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Robert Williams (Lance) An Academy Award-winning actor and a multiple Grammy-winning performer unparalleled in the scope of his imagination, Robin Williams continues to add to his repertoire of indelible characters.  

Williams, who began his career as a stand-up comedian, is currently in the middle of a sold-out comedy tour entitled "Weapons of Self-Destruction”. The tour is his first in six years, taking him across the United States and Canada, garnering critical praise along the way. In November 2008, Williams returns to the United Kingdom to perform two nights at the historic Gielgud Theatre on London's West End. 

Proceeds from Williams' first London performances in almost twenty-five years will benefit the Prince's Trust. Well known for his free-associative monologues and for pointing out life's absurdities through his astute social and political observations, Williams' last stand-up comedy tour was in 2002. 

After a 16-year absence from the stand-up scene, he hit the road and toured America with a critically acclaimed one-man show that visited thirty-six cities. That tour became the highest-grossing comedy tour ever and culminated in a final performance filmed by HBO and broadcast live from New York on July 14, 2002. 

The special, entitled "Robin Williams: Live On Broadway”, was nominated for five Emmy Awards. 

In 1997, Williams received an Oscar and Screen Actors Guild award for his performance as Sean Maguire, the therapist who counsels Matt Damon's math genius character in Gus Van Sant's Good Will Hunting. 

The Academy previously nominated Williams for best actor in The Fisher King, Dead Poets Society, and Good Morning Vietnam. Williams garnered a special honor from the National Board of Review for his performance opposite Robert DeNiro in Awakenings.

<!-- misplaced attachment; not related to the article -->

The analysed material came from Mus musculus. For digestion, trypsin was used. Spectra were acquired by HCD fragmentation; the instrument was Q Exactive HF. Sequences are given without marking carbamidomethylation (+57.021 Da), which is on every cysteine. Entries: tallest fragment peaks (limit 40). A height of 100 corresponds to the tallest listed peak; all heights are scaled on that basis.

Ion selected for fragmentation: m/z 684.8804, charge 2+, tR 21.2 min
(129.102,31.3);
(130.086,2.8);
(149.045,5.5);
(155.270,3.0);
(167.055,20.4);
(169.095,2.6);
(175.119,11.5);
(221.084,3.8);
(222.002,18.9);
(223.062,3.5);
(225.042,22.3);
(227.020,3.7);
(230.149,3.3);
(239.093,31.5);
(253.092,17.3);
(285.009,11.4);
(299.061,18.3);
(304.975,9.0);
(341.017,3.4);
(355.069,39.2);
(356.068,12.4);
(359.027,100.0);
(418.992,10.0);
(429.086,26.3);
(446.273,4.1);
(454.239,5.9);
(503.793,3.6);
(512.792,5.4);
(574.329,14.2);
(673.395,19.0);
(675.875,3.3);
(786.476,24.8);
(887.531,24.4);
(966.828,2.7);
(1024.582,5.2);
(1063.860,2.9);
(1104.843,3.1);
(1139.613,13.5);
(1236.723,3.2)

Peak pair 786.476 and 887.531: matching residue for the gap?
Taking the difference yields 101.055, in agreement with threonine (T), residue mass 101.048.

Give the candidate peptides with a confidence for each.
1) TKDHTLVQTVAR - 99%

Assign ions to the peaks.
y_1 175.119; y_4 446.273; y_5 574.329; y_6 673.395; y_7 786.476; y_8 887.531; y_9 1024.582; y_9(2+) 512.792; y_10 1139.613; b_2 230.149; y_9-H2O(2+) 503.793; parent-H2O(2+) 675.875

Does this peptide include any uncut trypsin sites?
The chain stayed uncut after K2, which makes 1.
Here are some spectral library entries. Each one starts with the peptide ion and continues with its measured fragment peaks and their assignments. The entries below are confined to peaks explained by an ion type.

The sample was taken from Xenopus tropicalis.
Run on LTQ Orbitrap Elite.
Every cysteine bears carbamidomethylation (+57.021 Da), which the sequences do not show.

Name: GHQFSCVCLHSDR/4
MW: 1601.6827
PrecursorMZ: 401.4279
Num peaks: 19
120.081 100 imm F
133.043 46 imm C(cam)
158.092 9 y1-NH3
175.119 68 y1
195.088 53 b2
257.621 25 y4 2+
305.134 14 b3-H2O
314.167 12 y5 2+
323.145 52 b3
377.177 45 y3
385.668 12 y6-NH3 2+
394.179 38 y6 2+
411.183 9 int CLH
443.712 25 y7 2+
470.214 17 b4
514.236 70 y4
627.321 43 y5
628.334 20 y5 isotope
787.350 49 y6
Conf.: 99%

In 2004, Williams received the prestigious Career Achievement Award from the Chicago International Film festival and, in 2005, the HFPA honored him with the Cecil B. DeMille Award for outstanding contributions to the world of entertainment. Williams' filmography includes a number of blockbusters. 

In 1993, he starred in Chris Columbus' Mrs. Doubtfire. For Mike Nichols, Williams portrayed ‘Armand Goldman' in The Birdcage, for which the cast won a SAG ensemble award. 

In 1996, both The Birdcage and Jumanji reached the $100 million mark in the USA in exactly the same week. Williams went on to assume the dual roles of Peter Pan/Peter Banning in Steven Spielberg's Hook, to play a medical student who treats patients with humor in Patch Adams and to star in Disney's Flubber.

 In 2006, Robin appeared opposite Ben Stiller in the hit comedy, Night at the Museum. To date, the film has earned over $200 million in the United States alone. In addition, Williams' award-winning vocal talents helped propel the Warner Bros. animated film, Happy Feet, to another $200 million box office, as well as the Academy Award for Best Animated Feature Film.